With the release of 2005’s ‘Employment‘, northern quintet Kaiser Chiefs burst into the mainstream with their catchy songwriting, forming part of a movement which saw several indie bands shift straight to arena status. After two more albums confirmed their place as one of Britain’s most recognised bands, they went on hiatus after a homecoming sub-headline slot at 2009’s Leeds Festival. Ricky Wilson (frontman) revealed the reason behind this break was because they “needed to get bored”. After they became “mind-numbingly bored”, Wilson explained that they were ready to “get up and do something again”, admitting that he hadn’t “felt this creative since they first started”.
This band have never been renowned for a sense of innovation. However, for this fourth effort, Kaiser Chiefs might well have uncovered a potential future in music distribution, releasing the album in a revolutionary manner. They decided to put the listeners in total control when they released all twenty tracks from ‘The Future Is Medieval‘ sessions onto their official website. They granted fans the opportunity to compile their own unique version of the LP by selecting their favourite ten tracks from the twenty available, and then completing the album by customising their own artwork. After paying £7.50 to download the tracks in the first place, fans could then share their creation online and earn £1 every time someone purchased their version. This is undoubtedly a risky but nevertheless imaginative leap forward in releasing music, something very unexpected from this band. There are similarities with Radiohead in terms of unconventionality, however, both ‘In Rainbows’ and ‘The King Of Limbs’ had already been meticulously compressed and sequenced by the band before the online release. This format prompts questions as to whether ‘The Future Is Medieval’ is actually an album, as it seems to appear as a bulky mixtape. Listeners might wonder that the Kaiser Chiefs had not finished the final stage of album production because whittling down the album was too much of a challenge and the DIY-type of release was simply a way of concealing this. However, these are all conspiracies as it is down to whether this quantity release has quality throughout. The band have now released it in the orthodox album format, with thirteen tracks making their final cut.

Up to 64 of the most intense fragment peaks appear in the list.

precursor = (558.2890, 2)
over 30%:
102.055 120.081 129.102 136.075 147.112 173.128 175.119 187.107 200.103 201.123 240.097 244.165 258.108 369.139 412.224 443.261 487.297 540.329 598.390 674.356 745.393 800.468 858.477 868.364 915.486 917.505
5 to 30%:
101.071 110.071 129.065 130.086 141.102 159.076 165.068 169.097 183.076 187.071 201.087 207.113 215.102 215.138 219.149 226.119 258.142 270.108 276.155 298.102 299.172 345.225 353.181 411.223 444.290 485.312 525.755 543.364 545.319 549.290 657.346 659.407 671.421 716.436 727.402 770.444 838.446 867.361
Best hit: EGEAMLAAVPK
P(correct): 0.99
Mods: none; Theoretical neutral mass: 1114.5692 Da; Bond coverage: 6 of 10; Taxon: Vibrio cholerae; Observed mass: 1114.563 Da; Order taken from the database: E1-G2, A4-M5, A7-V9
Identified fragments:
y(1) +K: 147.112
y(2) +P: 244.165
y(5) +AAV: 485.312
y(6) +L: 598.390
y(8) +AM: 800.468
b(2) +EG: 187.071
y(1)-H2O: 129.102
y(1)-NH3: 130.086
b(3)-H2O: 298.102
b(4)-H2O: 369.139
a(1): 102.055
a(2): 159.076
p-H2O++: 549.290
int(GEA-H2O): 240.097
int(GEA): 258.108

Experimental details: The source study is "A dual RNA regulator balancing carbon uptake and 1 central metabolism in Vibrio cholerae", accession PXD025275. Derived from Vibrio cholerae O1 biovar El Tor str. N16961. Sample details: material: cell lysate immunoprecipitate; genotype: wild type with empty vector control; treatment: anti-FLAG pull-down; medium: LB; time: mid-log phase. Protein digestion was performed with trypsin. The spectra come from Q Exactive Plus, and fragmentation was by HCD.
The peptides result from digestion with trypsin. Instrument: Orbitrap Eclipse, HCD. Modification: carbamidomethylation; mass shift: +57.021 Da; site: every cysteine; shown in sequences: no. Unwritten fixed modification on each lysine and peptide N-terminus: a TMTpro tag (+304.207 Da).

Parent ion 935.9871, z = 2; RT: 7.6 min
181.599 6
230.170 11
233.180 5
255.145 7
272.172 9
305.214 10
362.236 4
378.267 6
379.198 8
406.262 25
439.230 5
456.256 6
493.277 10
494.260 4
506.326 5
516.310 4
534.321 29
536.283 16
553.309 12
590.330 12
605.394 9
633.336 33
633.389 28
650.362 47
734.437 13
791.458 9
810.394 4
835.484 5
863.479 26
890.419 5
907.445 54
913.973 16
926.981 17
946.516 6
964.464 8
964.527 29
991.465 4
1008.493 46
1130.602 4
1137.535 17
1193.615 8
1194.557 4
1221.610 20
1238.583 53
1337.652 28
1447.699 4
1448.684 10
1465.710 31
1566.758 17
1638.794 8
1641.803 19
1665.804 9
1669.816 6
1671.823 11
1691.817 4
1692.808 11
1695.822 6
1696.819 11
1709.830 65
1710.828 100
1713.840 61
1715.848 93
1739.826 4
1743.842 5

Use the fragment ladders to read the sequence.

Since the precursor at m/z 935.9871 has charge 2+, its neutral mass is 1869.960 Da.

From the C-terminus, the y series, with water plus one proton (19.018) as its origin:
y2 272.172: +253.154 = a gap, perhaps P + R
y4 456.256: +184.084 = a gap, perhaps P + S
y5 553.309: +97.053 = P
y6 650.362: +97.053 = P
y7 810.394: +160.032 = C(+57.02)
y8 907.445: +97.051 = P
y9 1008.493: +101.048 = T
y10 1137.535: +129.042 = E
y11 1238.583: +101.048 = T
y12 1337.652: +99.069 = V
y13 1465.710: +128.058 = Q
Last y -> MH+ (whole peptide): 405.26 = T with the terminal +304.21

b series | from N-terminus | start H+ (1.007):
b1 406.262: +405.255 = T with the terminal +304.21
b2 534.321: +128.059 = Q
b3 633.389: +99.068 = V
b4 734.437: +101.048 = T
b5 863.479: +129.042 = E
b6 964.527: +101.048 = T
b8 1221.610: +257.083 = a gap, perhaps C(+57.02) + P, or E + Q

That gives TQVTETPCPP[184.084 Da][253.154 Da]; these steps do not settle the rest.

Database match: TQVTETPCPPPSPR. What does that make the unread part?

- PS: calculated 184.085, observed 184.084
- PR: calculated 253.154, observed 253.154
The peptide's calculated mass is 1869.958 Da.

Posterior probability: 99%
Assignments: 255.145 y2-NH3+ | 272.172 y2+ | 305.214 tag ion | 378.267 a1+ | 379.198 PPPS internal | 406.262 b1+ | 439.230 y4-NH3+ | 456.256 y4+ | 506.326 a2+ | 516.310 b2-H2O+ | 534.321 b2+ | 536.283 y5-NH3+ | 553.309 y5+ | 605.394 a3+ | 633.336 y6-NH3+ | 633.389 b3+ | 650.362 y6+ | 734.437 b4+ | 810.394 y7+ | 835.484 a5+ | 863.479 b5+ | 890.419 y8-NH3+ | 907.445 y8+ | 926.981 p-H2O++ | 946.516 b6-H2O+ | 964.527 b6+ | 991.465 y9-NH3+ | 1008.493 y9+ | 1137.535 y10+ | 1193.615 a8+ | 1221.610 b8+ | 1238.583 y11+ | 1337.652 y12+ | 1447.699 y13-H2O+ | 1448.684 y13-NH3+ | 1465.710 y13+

Album opener ‘Little Shocks‘ indicates straightaway that the band have changed their style, with the song focussing on rough guitars and keyboards. ‘Things Change‘ is a lighter track which continues with the synth and keyboard mix. ‘Long Way From Celebrating‘ is a guitar-driven number which features a catchy chorus, bringing back flashes of the band’s past sound. ‘Start With Nothing‘ introduces a sound reminiscent of White Lies, with its gloomy synth and eerie guitars. ‘Out Of Focus‘ is another slow-burning song with yet more high-pitched synth sounds. ‘Dead Or In Serious Trouble’ begins vibrantly with crashing drums and energetic guitars, standing out to the listener. ‘When All Is Quiet‘ revolves around a piano riff interweaved by chords and high-octane vocals. Britpop style vocals feature in the guitar-based ‘Kinda Girl You Are‘. ‘Man On Mars‘ starts off with a basic drum pattern before the other instruments build in. The low-pitched guitar at the start of ‘Child Of A Jago‘ is reminiscent of a slow version of ‘I Predict A Riot’. More retro-style synth sounds are existent in ‘Heard It Break‘, another slowly paced track. ‘Coming Up For Air’ is another subdued song as the album enters its final phase. Album closer ‘If You Will Have Me‘ provides a fitting end with its acoustic guitar, powerful strings and raw vocals.
‘The Future Is Medieval’ is the sound of the Kaiser Chiefs losing their creative flair which prompts conclusions that they have already passed their best and this will never be recovered. It is evident that the band is desperately trying to reinvent themselves and failing to the point where they lose their identity. The product has disjointed rhythms which severely disrupt the album’s flow, making it a difficult listen. The overwhelming number of intensely weak songs shroud out the flashes of merit, making it a virtually inaccessible and repetitive album. This confused sound will undoubtedly isolate parts of their fanbase. Nevertheless, they deserve credit for a valiant move, however, it seems to have worked against them and I feel they should remain with the signature sound which has proven effective in the past. Although this album might be forgotten musically, it will be remembered for its initial release format.